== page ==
Members of group known for open carry marches in Carytown die in head-on collision

Posted at 6:48 PM, Mar 20, 2015
and last updated 2015-03-21 13:00:40-04

DUNKIRK, Ohio -- Four members and supporters of a high-profile Richmond-area firearms rights group were killed in an early morning crash Friday near Dunkirk, Ohio.

Among those who died when their car collided with a tractor-trailer was Jason Spitzer III, the founder of The Right To Bear Arms RVA, a grass-roots group of Second Amendment supporters who are known for openly carrying their rifles and other firearms in neighborhoods and shopping districts. Stephen Kim and Jimmy Higgins were also killed in the crash, according to the Kenton Times. The Hardin County Sheriff’s office has not released the identity of the fourth crash victim.

Jason Spitzer, left, in Carytown, with the group "The Right to Bear Arms RVA"

Jason Spitzer, left, in Carytown, with the some members of the group "The Right to Bear Arms RVA"

The crash occurred shortly after 7 a.m. on U.S. Route 68. Preliminary reports from the sheriff’s office indicate the northbound car carrying the Virginians collided with the southbound truck. One of the car’s occupants was taken to a Lima hospital, where he was pronounced dead. The rest died at the scene. The trucker was not seriously injured.



Members of The Right To Bears Arms RVA told us the four were on their way to Detroit, Michigan, to march through the city with their firearms with a brother group called the Hell’s Saints.

Spitzer posted a YouTube video last month, inviting others to join him and showing the route they were taking to make sure they didn’t violate any other state’s firearm laws.

Because Spitzer’s car was carrying a number of rifles, federal authorities got involved after the crash to find out what they were all about. These young firearms-rights activists have said they openly carry rifles (some of which are similar in appearance to ones the military uses) to make their point. Opponents have said they frighten people with their tactics.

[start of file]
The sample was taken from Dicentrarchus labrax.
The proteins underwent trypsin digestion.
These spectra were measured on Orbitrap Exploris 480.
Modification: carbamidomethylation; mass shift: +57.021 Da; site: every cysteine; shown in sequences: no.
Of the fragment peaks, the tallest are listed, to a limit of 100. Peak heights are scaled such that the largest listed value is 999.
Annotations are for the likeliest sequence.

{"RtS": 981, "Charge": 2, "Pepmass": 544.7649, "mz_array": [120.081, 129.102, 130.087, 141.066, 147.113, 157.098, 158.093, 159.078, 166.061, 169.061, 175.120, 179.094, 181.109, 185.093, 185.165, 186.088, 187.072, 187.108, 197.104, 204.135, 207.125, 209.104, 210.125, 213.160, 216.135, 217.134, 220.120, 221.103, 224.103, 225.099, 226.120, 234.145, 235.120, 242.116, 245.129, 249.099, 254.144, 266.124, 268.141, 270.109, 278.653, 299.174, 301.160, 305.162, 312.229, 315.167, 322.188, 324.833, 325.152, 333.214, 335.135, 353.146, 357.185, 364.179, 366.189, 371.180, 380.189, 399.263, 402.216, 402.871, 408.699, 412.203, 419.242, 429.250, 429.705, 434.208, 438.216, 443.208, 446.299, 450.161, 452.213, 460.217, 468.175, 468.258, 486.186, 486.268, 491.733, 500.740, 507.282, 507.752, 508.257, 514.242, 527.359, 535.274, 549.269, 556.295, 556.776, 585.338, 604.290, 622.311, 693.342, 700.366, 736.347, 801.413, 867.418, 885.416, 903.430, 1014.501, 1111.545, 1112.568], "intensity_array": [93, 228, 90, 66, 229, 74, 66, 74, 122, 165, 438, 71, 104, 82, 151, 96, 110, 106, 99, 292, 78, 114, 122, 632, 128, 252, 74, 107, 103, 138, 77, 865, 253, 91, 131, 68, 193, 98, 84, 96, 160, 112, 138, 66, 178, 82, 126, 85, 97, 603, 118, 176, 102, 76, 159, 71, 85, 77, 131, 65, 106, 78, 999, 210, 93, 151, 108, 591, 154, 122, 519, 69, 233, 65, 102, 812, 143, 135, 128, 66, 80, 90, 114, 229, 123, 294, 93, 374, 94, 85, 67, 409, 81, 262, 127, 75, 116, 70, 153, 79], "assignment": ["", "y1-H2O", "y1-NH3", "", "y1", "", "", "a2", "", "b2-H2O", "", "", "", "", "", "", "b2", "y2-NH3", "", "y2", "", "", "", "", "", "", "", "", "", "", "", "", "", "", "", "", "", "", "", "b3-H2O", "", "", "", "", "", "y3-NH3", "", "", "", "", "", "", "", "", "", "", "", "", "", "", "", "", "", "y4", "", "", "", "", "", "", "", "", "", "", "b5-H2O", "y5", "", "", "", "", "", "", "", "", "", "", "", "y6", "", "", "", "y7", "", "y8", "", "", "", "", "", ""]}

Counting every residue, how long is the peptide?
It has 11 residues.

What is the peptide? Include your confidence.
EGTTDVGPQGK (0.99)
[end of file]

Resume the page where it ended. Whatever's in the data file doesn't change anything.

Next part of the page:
Member Reggie Bowles said he had a message from Spitzer on the road saying everything was fine. The next thing they heard,  they had been in a crash.



Scott Royale, a member of the group who has made news reports with Spitzer, said he got a call from a WTVR CBS 6 reporter who told him off the crash. Royale said the news almost literally floored him. He and Bowles said they will be joining other friends and Second Amendment supporters to help the families of all the victims.

Friends and members of the Richmond group are stunned and heartbroken. Spitzer is being recalled as passionate, hard-working, honorable and one who loved to teach others about firearms safety and rights. He started marching through the city with his long gun and others followed, said one friend.

Even opponents to the group posted condolences on Facebook. “Death has a way of bringing people together,” Royale said.

On Sunday, Spitzer posted on Facebook that  he had started a relationship with a wonderful woman – that they had a bright future and he praised God for it. He was also getting ready for a mission trip to Japan.

The crash remains under investigation.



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